Go the Extra Mile

Also: Walk the Extra Mile

Meaning of Idiom ‘Go the Extra Mile’

To go the extra mile means to do more than is expect or is needed; to make a greater effort than needed. 1Heacock, Paul. Cambridge Dictionary of American Idioms. Cambridge: Cambridge UP, 2010.,2Ammer, Christine. American Heritage Dictionary of Idioms. Boston: Houghton Mifflin Harcourt, 2013.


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Examples of Use

“If you go the extra mile at work they just expect more from you without actually giving you any credit.”

“I really went the extra mile on our anniversary this year,” said Frank. “We had a great time!”

“We are going to face a lot of difficulties getting through these next few months. I hope you are all prepared to go the extra mile.”

Origin

This idiom may be Biblical in origin. In slightly different wording, it appears in Matthew 5:41:

“And whosoever shall compel thee to go a mile, go with him twaine.”

Twaine means “twice as much” or in this case, twice as far.

The Bible passage has often been cited as a reference to angaria or the Roman law that allowed soldiers to requisition transport. Also called angarum exhibito or praestatio, this term was adopted by the Romans from Persian where it referred to posting of relays by horses. This Roman law included forcing people under Roman rule to maintain the supplies and horses of Roman soldiers and to forward letters or carry their burdens as well as allowing Roman authorities to conscript men and animals for public works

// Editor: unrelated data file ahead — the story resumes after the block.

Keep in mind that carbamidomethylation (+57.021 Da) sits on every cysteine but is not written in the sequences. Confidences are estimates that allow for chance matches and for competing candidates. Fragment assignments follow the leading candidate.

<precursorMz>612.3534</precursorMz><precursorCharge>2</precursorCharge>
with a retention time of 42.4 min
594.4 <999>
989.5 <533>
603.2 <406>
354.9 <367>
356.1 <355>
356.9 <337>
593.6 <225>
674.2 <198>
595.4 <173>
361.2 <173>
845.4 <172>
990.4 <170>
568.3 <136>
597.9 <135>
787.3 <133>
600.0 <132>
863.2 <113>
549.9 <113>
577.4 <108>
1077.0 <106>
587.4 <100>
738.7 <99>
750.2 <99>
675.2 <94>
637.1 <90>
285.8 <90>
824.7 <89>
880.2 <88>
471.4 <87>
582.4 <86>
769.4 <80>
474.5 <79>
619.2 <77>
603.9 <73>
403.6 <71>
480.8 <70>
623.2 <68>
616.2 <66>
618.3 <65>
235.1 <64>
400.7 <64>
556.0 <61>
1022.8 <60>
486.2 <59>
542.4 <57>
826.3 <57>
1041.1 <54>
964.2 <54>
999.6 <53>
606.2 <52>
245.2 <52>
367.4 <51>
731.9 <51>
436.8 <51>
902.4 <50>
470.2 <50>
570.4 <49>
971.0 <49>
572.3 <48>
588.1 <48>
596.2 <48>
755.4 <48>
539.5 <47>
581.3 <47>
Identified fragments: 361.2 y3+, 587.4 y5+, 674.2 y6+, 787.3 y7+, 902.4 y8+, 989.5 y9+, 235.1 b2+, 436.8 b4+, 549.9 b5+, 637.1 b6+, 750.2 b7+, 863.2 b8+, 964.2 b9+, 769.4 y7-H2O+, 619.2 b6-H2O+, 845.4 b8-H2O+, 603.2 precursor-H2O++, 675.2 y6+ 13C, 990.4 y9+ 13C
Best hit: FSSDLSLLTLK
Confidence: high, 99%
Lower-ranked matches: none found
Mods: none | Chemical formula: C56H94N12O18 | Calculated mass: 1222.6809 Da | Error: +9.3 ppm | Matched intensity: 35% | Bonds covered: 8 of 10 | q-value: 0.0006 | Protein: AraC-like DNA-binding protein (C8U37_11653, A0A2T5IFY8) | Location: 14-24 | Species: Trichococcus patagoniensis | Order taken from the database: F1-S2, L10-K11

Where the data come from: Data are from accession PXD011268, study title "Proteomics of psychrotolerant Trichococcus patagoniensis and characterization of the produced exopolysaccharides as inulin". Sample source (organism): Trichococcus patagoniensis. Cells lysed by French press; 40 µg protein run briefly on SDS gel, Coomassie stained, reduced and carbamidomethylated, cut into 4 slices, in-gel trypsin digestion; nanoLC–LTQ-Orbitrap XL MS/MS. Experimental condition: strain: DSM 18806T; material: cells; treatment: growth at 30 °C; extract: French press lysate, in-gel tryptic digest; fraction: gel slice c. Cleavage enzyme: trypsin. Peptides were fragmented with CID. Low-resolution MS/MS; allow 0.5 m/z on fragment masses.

Although ‘going an extra mile’ is recorded as saying of Jesus, Galilee was not occupied by Romans troops so it is unlikely Jesus would have come across any there. We have to imagine that he encountered this practice on his travels or, perhaps more likely, he was simply repeating a saying that already existed.

The modern wording and meaning were first seen in English in 1907. 3Ammer, Christine. American Heritage Dictionary of Idioms. Boston: Houghton Mifflin Harcourt, 2013.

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Sources   [ + ]

1. Heacock, Paul. Cambridge Dictionary of American Idioms. Cambridge: Cambridge UP, 2010.
2. Ammer, Christine. American Heritage Dictionary of Idioms. Boston: Houghton Mifflin Harcourt, 2013.
3. Ammer, Christine. American Heritage Dictionary of Idioms. Boston: Houghton Mifflin Harcourt, 2013.